Historians need many kinds of evidence before they are able to reconstruct the past. Like a detective, the historian looks for evidence in the things people have left behind. An historian begins research by asking questions. Once the historian has decided which questions to ask, he or she begins to collect evidence.
The evidence that an historian uses comes in many different forms. Secondary evidence, which is secondhand information, is sometimes used but more often, an historian choses to use primary resources: these include official records, such as graduation or marriage certificates; public records, such as newspapers; and private documents, such as letters and diaries. Historians also use photographs, paintings, drawings, artifacts, architecture, and oral history. It is important that historians use a variety of evidence so that they get as complete a picture of the topic as possible.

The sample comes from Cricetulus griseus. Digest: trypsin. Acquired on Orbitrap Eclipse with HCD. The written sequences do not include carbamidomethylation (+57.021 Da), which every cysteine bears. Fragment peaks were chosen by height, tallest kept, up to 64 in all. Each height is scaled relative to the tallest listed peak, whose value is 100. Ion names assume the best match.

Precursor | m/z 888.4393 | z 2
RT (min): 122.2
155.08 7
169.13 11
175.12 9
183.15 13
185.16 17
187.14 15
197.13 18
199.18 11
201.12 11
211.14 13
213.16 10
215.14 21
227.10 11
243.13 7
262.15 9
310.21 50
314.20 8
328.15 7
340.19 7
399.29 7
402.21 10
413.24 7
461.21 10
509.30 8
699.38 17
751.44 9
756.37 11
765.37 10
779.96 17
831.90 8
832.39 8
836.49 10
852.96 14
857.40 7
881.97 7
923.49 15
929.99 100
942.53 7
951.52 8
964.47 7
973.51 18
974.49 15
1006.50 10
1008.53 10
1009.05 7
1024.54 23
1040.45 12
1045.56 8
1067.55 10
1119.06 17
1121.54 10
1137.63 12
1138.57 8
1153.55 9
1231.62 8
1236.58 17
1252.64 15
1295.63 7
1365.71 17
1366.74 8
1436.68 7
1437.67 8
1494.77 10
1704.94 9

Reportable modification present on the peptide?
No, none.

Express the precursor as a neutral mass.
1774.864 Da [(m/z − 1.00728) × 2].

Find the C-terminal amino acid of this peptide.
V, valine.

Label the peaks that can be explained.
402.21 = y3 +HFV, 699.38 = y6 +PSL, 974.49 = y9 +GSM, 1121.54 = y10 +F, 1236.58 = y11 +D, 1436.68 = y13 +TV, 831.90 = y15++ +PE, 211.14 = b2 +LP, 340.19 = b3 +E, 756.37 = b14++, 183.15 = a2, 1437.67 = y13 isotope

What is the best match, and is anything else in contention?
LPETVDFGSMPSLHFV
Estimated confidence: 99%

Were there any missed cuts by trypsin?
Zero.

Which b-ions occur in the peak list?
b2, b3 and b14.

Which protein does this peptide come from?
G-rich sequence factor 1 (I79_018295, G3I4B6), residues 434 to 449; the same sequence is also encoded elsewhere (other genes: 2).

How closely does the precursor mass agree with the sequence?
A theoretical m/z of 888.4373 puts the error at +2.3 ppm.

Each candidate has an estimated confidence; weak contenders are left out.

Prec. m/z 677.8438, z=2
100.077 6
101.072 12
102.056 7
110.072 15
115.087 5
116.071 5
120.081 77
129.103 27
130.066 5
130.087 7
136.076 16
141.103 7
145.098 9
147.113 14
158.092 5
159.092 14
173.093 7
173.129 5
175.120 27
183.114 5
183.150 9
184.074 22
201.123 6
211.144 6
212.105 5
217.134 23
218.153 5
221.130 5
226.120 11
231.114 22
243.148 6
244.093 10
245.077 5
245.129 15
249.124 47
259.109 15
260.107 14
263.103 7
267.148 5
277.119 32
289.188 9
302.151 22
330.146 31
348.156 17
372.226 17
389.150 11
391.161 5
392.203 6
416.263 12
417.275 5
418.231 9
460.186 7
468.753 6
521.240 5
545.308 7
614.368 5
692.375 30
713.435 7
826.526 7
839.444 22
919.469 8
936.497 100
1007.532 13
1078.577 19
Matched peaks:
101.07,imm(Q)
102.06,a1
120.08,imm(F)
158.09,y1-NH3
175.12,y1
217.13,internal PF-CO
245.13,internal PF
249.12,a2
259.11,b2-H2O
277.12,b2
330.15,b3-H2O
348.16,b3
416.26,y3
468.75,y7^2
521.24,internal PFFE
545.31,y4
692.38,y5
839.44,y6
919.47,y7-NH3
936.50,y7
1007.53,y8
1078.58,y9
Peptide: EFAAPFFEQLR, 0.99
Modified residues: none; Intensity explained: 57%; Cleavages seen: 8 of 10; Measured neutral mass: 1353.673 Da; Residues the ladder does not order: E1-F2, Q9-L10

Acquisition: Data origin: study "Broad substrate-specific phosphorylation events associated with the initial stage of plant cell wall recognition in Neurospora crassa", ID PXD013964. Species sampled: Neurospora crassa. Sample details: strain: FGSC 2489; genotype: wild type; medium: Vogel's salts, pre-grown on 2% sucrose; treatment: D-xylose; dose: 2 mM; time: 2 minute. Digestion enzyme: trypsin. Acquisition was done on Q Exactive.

Once historians have collected all their evidence they check to see if they have enough sources, if the sources are correct, and if the sources conflict with each other. It is very important for historians to check their sources. If they make mistakes, and other historians base their new work on these mistakes, incorrect stories will be told to the public.